This recipe is for the mango lovers out there. I was never a big fan of mango or papaya until I started using small amounts of these fruits in my recipes and BOOM. Talk about flavor! Wow. I know most of you grew up on processed salad dressings and no mango in site. Right? Me too. Well, let’s kick that habit and make a little switcherooo, shall we? Enter the best kale n’ mango salad you’ve ever had with a ridiculously amazing (and protein-rich) cashew glaze. Let me show you how it’s done.
February is the month of the heart -- from Valentine's Day to heart disease awareness. It's the time to focus on your heart, physically as well as emotionally. Although it's less apparent, tending to your feelings is just as crucial as important in maintaining a healthy heart and body. Feeling your emotions can be as rough as it is elating. However, the point is that we feel them physically. Many people feel something and then bury it deep down until they think it's gone.
Raise your hand if you grew up with coleslaw but cannot even stand the taste or the bellyache from mayonnaise. And let me tell you, this is the new 2017 coleslaw. Forget that 1980 junk that you were served back in the day. Goodness Mom, how did I not die from eating that? That’s another story for another time. For now, let’s focus on the freshness and fabulousness of this coleslaw that won’t leave you bloated. Real food, really good ingredients and lots of antioxidants in here.
Muck Rack makes it simple to find people, tweets, or articles that mention any name, keyword, company, hashtag etc. We've compiled this guide to help you make the most of your search.
Selecting a term
Start searching tweets, articles from media outlets, articles mentioned in tweets, journalists'
names, titles and bios with some suggested searches:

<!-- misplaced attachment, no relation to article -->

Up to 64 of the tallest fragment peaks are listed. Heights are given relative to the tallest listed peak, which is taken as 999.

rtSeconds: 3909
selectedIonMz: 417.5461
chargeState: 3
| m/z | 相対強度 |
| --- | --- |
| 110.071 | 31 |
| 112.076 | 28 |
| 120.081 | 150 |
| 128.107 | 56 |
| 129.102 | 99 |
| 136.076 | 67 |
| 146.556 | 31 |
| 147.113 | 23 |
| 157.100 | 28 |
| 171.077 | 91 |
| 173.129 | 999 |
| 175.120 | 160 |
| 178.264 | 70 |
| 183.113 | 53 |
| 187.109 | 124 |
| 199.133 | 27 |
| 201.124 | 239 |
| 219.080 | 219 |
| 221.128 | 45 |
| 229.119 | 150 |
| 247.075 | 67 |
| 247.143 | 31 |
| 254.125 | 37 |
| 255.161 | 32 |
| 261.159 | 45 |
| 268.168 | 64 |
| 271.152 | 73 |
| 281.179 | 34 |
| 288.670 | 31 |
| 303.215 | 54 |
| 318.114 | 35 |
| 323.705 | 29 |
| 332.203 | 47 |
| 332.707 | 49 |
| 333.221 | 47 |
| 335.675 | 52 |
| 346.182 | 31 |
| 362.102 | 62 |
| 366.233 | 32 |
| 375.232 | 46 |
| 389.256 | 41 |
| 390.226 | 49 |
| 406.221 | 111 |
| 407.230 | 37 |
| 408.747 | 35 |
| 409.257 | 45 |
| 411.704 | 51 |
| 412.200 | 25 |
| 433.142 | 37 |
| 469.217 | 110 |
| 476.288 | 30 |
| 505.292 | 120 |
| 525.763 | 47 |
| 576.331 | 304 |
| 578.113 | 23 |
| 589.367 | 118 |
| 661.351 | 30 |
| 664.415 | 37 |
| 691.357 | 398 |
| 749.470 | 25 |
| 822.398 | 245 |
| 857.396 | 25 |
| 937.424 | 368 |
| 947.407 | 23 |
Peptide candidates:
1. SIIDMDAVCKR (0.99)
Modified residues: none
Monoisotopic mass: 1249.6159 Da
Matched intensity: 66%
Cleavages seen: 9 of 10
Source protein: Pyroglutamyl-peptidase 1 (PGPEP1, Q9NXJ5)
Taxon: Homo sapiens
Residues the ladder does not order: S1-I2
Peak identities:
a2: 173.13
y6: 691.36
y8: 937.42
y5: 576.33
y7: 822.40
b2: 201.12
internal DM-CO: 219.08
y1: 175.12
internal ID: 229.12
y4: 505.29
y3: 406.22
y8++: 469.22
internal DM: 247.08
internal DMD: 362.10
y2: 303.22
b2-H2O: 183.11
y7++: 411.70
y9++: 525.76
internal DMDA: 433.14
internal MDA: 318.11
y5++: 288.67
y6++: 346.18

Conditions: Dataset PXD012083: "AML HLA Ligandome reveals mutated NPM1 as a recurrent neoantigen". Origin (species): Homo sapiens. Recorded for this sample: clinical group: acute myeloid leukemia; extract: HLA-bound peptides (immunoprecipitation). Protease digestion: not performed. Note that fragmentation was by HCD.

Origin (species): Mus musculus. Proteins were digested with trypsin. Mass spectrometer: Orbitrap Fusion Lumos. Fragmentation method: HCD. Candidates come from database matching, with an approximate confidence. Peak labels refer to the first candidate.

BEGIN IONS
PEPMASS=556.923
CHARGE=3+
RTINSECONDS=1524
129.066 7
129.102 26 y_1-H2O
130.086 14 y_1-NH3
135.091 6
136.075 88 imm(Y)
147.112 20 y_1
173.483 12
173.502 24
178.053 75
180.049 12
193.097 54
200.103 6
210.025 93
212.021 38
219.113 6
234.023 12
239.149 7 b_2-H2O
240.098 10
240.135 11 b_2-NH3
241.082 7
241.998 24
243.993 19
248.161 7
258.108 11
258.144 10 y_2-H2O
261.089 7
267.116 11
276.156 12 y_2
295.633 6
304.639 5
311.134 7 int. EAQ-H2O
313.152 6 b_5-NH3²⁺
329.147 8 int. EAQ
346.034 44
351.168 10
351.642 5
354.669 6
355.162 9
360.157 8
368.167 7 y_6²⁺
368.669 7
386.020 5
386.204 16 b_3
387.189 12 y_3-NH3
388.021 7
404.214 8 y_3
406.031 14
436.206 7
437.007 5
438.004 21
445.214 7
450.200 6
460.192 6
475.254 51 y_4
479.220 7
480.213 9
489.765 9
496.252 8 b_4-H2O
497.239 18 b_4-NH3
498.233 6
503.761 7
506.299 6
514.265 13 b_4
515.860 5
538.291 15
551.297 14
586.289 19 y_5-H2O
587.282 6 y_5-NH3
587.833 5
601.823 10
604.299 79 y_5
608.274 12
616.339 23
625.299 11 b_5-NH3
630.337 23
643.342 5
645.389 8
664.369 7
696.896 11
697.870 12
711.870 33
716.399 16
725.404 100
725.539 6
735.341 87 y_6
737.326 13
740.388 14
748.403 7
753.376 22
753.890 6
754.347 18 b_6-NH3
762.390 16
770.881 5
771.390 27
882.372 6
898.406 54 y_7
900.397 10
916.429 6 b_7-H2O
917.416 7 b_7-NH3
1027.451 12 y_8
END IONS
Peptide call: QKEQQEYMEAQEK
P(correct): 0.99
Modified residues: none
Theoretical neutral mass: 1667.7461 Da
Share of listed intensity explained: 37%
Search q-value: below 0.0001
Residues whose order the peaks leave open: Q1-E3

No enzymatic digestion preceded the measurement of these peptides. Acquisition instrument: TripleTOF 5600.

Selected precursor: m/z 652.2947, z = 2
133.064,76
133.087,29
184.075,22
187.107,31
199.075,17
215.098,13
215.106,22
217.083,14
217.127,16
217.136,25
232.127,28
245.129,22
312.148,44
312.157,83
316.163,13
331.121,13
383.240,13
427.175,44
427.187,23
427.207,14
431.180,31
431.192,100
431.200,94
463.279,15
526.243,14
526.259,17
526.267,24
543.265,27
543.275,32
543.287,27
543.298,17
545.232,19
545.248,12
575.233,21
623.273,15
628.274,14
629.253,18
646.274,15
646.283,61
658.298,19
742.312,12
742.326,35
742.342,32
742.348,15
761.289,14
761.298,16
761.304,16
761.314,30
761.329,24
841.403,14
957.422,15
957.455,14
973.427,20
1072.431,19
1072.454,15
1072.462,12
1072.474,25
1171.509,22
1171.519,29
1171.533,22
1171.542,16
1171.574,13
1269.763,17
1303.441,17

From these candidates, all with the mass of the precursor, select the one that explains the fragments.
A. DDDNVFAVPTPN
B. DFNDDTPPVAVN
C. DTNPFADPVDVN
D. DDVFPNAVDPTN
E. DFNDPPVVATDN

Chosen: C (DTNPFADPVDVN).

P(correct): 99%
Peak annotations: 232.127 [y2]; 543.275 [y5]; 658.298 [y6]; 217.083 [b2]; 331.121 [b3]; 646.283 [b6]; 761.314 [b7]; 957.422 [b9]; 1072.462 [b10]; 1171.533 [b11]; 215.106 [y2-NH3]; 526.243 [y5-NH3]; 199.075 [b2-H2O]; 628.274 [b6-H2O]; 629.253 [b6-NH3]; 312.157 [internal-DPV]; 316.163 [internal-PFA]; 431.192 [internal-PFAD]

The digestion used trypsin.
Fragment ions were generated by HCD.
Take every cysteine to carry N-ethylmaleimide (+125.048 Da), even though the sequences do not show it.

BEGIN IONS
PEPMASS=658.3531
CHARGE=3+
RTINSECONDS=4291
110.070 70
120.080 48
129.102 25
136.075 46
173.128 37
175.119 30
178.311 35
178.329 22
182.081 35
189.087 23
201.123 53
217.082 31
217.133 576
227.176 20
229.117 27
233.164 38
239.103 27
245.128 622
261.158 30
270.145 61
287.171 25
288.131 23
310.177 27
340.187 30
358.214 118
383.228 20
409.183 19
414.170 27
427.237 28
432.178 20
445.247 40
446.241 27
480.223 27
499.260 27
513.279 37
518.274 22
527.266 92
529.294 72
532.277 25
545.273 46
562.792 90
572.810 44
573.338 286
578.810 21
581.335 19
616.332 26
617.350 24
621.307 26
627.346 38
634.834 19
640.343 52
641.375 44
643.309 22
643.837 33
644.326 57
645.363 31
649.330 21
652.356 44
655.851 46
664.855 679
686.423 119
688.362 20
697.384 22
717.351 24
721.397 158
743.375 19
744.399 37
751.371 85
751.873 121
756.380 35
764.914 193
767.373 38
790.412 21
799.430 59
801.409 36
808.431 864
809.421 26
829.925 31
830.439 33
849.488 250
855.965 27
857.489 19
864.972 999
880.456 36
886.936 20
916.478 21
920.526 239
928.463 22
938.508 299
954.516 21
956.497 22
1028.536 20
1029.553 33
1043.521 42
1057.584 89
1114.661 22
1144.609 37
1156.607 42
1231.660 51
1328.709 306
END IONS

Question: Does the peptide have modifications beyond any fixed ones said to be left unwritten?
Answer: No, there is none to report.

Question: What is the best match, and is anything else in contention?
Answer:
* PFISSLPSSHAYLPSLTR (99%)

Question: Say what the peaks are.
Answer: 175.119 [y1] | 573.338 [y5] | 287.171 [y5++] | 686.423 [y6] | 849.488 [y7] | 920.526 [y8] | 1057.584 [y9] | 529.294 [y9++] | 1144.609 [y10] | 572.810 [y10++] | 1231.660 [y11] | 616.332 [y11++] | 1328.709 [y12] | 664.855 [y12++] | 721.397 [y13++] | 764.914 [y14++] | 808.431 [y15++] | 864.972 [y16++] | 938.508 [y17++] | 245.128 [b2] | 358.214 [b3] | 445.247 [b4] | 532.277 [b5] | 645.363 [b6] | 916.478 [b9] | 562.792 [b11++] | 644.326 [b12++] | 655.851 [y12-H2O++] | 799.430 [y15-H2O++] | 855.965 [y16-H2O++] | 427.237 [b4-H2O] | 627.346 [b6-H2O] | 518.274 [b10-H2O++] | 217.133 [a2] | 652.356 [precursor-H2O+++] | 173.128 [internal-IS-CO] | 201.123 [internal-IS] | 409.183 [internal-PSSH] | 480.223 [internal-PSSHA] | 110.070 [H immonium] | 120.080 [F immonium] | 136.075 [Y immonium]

Companies or Topics (e.g. iPhone, Microsoft)
Phrases (e.g. "cloud computing") — use quotes to keep the terms together
Twitter handles (e.g. @username) — returns those who have mentioned or replied to
Names (e.g. "David Pogue")
Hashtags (e.g. #sxsw, #london2012)
Bio details (e.g. vegan, Olympics, father)
Muck Rack's Advanced Search allows for many boolean operators.
Find results that mention multiple specified terms, use AND or
+. For example, ensure each result contains both Elon Musk and Mark Zuckerberg by
searching Obama AND Romney or Obama + Romney.
Use the operators OR or , to broaden your search when you'd like either of
multiple terms to appear in results. (This is the default behavior of our search when no operators
are used.) For example, search for democrat OR republican to find results that refer to
Democrats and/or Republicans.
Use NOT or - to subtract results from your search. For
example, searching Disney will yield results about the Walt Disney Company as well as Walt Disney
World Resort. To exclude mentions of Disney World, search for Disney -World or Disney
When using one of these operators with a phrase, enclose it in quotation marks. For example, you can
find results about smartphones excluding Apple's iPhone 4S by searching smartphone -"iPhone
Exact case matching or punctuation
If you're searching for a brand name or keyword that relies on specific punctuation marks or capitalization, you can
find results that match your exact query by adding matchcase: before the keyword you're searching for, like matchcase:E*TRADE .
Use parentheses to separate multiple
boolean phrases. For example, to find journalists talking about having fun in Disney World or
Disneyland, search for ("disney world" OR disneyland) AND fun.
An asterisk can be used to search for any variation of a root word truncated by the asterisk. For example, searching for admin* will return results for administrator, administration, administer, administered, etc.
A near operator is an AND operator where you can control the distance between the words. You can vary the distance the near operation uses by adding a forward slash and number (between 0-99) such as strawberries NEAR/10 "whipped cream", which means the strawberries must exist within 10 words of "whipped cream".